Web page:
DARK AND STORMY: A variety of competing dark matter detectors are producing results at odds with one another. So far dark matter has been convincingly detected only by its gravitational effects. Here the inferred location of dark matter in galaxy cluster Abell 1689 is marked by a purple glow. Image: NASA, ESA, E. Jullo (Jet Propulsion Laboratory), P. Natarajan (Yale University), and J.-P. Kneib (Laboratoire d'Astrophysique de Marseille, CNRS, France)
BALTIMORE—The generic line on dark matter is that nobody really knows what it is because nobody has seen it. The former claim remains basically unassailable—there are many forms dark matter could take. But one research group would dispute the latter assertion. Over the past several years, the Italian DAMA (for DArk MAtter) collaboration has been making the claim that their subterranean detector has registered the signature of dark matter as Earth passes through a sea of the stuff. But despite an ever-strengthening observational case for their claim, the DAMA collaboration's finding remains a source of broad skepticism within the scientific community.
The situation was highlighted this week at a symposium on dark matter here at the Space Telescope Science Institute (STScI). A May 2 talk by a DAMA scientist was immediately followed by a presentation about a competing dark matter detector—one whose results are more widely accepted and whose data contradict DAMA's finding. A few days later a third scientist representing a third detector weighed in, and confused the situation even more.
Dark matter provides the universe with a great deal of its total mass, so it is critical to cosmic evolution, but it is both invisible and barely interactive with normal matter, making it an incredible challenge to detect directly. So far its existence has been inferred from its gravitational effects in shaping galaxies and other large-scale structures.
Pierluigi Belli of the University of Rome Tor Vergata and the DAMA collaboration explained that his team's detector has measured an annual fluctuation in particulate hits that seems to fit the bill for dark matter. DAMA is a detector meant to measure changes in the ambient particle environment—including, presumably, dark matter—as Earth passes through its orbit. "The velocity of Earth in the galactic frame is different at different times of the year," Belli explained. As the sun moves steadily through its orbit around the galaxy, Earth orbits the sun in turn, and the planet's velocity either adds to or subtracts from the sun's velocity. If dark matter rings the galaxy as theory predicts, Earth should be oscillating back and forth through a sea of particles. And DAMA should be able to register a yearlong ebb-and-flow cycle in the number of dark-matter particles passing through the detector.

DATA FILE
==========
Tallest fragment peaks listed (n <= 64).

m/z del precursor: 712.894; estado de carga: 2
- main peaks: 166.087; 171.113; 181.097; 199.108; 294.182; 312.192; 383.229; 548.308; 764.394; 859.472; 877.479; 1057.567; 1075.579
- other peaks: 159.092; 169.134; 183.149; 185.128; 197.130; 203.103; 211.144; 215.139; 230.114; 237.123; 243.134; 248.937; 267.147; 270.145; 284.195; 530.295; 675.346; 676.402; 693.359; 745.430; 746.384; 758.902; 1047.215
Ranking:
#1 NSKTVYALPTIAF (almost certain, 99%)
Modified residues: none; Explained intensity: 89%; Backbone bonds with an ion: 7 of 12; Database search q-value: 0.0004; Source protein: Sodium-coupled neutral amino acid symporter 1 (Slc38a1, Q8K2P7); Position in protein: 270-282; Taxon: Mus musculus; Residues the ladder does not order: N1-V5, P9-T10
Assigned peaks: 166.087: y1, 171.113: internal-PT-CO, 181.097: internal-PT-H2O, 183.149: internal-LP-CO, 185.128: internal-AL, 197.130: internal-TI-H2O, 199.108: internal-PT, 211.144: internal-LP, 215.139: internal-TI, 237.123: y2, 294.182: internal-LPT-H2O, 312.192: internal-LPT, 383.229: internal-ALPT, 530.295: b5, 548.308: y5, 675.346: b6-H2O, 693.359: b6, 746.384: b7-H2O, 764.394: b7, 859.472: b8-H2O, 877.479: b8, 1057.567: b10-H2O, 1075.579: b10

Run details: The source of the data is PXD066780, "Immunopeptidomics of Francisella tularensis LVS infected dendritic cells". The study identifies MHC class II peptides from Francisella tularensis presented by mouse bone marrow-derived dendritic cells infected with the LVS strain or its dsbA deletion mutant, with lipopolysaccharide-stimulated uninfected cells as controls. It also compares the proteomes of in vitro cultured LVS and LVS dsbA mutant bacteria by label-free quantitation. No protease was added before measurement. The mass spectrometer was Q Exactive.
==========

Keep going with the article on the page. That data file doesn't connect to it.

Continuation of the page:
The DAMA experiment consists of 250 kilograms of crystalline sodium iodide concealed deep underground in Italy's Gran Sasso National Laboratory. Burying the detector underground shields the instrument from more mundane particles, whereas dark matter should pass through rock and into the lab relatively easily. The hope is that some of those particles, having cruised cleanly through Earth, will then bump into one of the atoms in the DAMA detector, announcing its presence by depositing a tiny bit of energy in the crystal.
In more than a dozen years of operation, DAMA has registered a seasonal fluctuation in particle hits that agrees with what a dark matter sea should look like. As predicted, the fluctuation cycle peaks around the start of June and lasts almost exactly a year. "The results are well compatible with many dark matter scenarios," Belli said. Specifically, DAMA could be seeing a very lightweight form of the preferred candidate for dark matter, known as the weakly interacting massive particle, or WIMP. "We have positive evidence for the presence of dark matter particles at a very high confidence level," Belli said.
The general criteria for announcing evidence suggestive of a new particle or physical effect is three standard deviations, or 3 sigma; the benchmark for claiming a new discovery is 5 sigma. The DAMA seasonal flux is now a roughly 9-sigma effect. But doubts of the dark-matter interpretation still loom large.
"I think everyone would agree at this point that they see a signal," says STScI astronomer Mario Livio. "The question is: What is it?" Other researchers at the meeting echoed the same sentiment—after all, a 9-sigma result demands some explanation, even if it is not the dark-matter explanation the experimenters have offered. "It's an intriguing hint," Stanford University physicist Peter Graham said in an April 4 panel discussion at the symposium. "They clearly have a signal, and they've been seeing it for a long time."